Like A Dream, You Are Not What You Seem
I learned a lot from reading Jaws in my early teens. Daria, Todd and I went to visit Dad at his house in Toothless, Virginia where television reception was sketchy and programming was downright terrifying. In a way, it was a relief that Dad's nearest neighbors were cattle because at that time the movies in the nearest town's theater were three years old and kids got married at 14 for lack of anything else to do but each other. Dad told us not to leave the house when he went to work but there was little temptation to leave, no place to go and Dad's Playboy and Penthouse collections to study. The summer I read Jaws we'd set up a long jumping pit in the driveway, a calisthenics circuit and an archery range. Though long jumping into gravel and the subsequent abrasions held great appeal, amateur icthyology was pretty keen, too. Mr. Benchley knew lots of things I, a landlocked teen reading "I never thought this would happen to me" letters, did not know. He'd read the Bible, for instance and introduced to me the idea that I could and might read it myself one day. He knew that if you're switching wines you should use a different glass or rinse out the one you're using or expect flatulence. He also mentioned that if you fuck your police chief friend's wife you can't expect a shark cage to keep out the Wrath of God. This seemed like an important point that summer, when I read Jaws 27 times. That is not hyperbole. And canst thou catch Leviathan on a hook?
Nope. When Auntie InExcelsisDeo said, "Save the date. Monday is getting married Friday, 23 June 2006 in Frederick, MD and you will be there," I could see a giant set of teeth swimming toward me armed with crab puffs and squinty-eyed suspicion. When I said, "I love you dearly but I'm not going to any bridal showers," Auntie laughed and issued as sincere and loving a death threat above 110 decibels as I have ever received. So I went. And as much as I tried to say, "I'm not rocketing the length of the Jersey Turnpike, blinking in Delaware and staring myself comatose across the unchanging asphalt and trees of Maryland so I can sweat in the most uncomfortable clothes I own and shove an envelope full of bills down the sticky back of my cousin's wedding dress after she and her Twenty-Something friends inexplicably dance to Taking Care of Business" my refusal somehow didn't stick, those teeth got perilously close and I called up my ex-boyfriend Paulie Gonzalez.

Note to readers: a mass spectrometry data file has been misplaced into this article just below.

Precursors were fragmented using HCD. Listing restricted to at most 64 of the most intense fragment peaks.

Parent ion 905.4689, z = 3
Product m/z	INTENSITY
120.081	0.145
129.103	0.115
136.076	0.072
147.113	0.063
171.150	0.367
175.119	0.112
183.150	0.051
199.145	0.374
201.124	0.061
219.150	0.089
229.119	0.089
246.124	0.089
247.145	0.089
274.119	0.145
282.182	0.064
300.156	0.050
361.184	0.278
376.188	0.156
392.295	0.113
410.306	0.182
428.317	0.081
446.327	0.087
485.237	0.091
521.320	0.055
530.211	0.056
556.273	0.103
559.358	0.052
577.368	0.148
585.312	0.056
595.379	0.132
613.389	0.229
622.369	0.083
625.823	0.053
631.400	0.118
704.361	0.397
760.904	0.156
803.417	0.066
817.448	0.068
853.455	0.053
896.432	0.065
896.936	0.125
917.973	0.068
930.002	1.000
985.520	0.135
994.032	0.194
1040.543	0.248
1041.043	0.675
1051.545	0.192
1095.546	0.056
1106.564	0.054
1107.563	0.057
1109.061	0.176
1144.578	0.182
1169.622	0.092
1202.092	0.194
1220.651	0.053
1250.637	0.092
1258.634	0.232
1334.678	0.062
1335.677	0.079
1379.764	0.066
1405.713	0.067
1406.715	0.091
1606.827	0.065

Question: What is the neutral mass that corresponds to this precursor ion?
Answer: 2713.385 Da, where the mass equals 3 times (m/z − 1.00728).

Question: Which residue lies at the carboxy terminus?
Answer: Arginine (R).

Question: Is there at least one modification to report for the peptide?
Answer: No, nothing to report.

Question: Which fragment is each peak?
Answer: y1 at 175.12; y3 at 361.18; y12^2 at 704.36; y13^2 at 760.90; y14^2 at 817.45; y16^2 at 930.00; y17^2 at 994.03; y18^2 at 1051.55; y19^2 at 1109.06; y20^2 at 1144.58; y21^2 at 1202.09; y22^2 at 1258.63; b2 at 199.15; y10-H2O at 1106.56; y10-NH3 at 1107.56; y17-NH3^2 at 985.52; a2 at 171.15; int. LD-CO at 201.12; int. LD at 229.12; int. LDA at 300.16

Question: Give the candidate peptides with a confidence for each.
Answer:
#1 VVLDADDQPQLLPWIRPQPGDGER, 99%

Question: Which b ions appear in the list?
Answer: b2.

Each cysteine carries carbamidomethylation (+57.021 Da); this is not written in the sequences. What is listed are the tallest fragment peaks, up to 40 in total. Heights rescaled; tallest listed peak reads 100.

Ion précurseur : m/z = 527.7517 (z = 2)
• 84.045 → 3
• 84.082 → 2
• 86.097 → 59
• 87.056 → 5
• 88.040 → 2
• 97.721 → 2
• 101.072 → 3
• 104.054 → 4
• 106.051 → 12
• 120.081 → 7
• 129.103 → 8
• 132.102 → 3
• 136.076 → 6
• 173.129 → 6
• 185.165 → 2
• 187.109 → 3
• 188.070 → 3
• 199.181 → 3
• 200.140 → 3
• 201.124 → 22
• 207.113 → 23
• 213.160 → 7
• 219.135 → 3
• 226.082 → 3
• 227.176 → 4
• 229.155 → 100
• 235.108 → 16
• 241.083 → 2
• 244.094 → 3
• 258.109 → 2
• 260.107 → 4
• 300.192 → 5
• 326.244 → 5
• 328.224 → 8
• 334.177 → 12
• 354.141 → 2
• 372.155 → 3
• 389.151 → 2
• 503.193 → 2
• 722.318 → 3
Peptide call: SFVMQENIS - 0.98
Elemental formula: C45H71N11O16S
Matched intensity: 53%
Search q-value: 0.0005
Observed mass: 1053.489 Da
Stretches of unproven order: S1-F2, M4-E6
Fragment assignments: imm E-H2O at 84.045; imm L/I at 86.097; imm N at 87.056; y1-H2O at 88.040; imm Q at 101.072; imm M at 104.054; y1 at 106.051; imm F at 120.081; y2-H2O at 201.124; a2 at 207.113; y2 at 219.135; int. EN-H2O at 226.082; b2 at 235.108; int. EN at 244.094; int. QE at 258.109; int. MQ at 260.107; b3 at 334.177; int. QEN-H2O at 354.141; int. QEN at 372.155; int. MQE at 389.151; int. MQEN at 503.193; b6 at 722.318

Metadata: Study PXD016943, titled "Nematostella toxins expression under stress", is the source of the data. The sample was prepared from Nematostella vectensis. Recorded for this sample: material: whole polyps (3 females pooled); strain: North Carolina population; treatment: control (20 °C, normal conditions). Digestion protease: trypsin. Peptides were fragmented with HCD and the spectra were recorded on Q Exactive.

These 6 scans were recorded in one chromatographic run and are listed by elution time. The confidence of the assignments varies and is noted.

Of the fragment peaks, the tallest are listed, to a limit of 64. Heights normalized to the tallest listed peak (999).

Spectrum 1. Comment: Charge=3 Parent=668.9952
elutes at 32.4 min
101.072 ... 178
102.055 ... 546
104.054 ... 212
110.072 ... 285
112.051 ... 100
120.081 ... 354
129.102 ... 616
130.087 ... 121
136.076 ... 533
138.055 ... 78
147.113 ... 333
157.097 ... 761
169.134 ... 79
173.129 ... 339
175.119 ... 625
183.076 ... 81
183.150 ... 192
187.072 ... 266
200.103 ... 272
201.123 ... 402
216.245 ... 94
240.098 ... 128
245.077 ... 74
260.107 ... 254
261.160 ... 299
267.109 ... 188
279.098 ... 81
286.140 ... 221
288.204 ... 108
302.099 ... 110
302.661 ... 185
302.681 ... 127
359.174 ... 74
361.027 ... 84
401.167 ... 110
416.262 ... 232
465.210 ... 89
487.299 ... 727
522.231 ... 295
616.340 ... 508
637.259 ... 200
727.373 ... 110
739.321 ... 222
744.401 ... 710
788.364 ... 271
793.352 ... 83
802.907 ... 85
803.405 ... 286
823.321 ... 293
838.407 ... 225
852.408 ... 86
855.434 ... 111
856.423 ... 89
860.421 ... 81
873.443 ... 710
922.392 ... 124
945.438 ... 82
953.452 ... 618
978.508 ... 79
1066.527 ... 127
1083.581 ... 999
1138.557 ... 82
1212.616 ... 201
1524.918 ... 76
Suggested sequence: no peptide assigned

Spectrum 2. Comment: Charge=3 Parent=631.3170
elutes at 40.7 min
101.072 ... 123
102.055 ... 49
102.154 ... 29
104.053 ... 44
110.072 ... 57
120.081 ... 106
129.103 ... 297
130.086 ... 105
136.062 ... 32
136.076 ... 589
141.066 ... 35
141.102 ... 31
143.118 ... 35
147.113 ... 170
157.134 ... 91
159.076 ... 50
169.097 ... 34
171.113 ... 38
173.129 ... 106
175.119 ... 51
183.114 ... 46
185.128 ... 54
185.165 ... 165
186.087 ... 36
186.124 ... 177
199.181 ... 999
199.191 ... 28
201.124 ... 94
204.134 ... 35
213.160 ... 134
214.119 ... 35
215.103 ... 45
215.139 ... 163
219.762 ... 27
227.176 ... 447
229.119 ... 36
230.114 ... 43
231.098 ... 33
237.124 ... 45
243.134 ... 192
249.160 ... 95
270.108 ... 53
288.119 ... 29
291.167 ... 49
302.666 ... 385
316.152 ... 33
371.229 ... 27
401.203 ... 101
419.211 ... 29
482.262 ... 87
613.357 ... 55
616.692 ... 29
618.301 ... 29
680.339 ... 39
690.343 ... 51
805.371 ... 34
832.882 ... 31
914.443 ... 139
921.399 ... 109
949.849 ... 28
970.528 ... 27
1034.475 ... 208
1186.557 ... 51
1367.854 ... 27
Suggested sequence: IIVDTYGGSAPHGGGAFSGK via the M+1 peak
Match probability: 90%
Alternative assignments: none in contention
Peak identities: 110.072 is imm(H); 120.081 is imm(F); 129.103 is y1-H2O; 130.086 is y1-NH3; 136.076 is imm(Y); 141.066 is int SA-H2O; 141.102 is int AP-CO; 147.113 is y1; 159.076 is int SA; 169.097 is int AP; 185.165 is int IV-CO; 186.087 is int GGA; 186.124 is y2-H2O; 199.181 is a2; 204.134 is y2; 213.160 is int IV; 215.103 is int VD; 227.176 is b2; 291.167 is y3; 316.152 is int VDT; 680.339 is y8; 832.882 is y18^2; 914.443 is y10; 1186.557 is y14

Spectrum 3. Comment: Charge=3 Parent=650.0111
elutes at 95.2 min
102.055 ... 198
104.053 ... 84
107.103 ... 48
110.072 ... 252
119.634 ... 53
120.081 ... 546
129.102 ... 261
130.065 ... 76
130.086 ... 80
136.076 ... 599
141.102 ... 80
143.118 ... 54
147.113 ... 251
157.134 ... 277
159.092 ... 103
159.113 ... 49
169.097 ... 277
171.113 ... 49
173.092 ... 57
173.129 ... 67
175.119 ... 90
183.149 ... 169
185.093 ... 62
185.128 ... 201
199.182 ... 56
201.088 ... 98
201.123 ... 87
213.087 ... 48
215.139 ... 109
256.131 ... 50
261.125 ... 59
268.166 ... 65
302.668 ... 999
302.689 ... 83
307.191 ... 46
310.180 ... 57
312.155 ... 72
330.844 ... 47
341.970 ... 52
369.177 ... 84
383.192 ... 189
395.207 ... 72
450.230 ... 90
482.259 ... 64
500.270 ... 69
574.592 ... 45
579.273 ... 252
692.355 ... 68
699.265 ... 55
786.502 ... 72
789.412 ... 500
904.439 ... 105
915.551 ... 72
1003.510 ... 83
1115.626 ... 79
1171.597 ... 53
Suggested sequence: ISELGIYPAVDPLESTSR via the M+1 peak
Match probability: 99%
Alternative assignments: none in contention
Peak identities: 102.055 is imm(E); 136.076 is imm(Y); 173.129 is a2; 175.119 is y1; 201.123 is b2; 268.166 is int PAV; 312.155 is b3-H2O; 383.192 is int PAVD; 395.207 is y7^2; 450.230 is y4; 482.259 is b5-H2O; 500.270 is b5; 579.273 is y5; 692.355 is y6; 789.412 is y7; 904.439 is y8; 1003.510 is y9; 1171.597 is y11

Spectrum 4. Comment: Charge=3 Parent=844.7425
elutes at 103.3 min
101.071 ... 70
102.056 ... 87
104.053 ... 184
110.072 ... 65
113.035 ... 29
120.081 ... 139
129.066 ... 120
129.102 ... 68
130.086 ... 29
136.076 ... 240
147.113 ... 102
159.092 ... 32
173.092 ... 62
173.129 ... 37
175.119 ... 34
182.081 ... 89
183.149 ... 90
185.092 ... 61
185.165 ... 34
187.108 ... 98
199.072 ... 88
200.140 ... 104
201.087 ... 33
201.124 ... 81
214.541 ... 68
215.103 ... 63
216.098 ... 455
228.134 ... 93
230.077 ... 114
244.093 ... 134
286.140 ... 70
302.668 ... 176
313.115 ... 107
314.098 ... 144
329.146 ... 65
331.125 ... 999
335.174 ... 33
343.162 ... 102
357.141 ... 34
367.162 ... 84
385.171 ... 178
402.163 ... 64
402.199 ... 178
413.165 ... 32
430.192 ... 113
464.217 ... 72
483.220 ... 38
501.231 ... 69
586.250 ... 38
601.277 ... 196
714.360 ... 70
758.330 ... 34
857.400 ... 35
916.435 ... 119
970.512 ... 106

Tata: Dude, like, dude...!
Paulie: What's the matter?
Tata: Monday's getting married, death threats, formal wear.
Paulie: I've got new truck without a complete paint job. We're going!
Even so, a Friday evening wedding is tricky business. Gifts must be sent in advance. Outfits must be assembled and packed with care. Maps must be obtained and studied. Family phone numbers must be carefully coordinated. Homes must be secured. Pets must be cared for. Children become a common responsibility. Monday's wedding invitation gave us the name of one hotel, one set of directions and Auntie I. said, "I want my family around me." In the weeks leading up to the wedding, when my resolve against crossing state lines crumbled, I found the appointed hotel full. Another hotel in the same complex was full but a third was not. Since the hotels' front desks were less than five hundred yards apart, it didn't make any difference where I threw my pajamas on the floor so long as the floor wasn't a parking lot and the room around it wasn't also a parking lot, Auntie I. would have to settle for a more generous family orbit.
That theme music is starting to sound a little...fishy...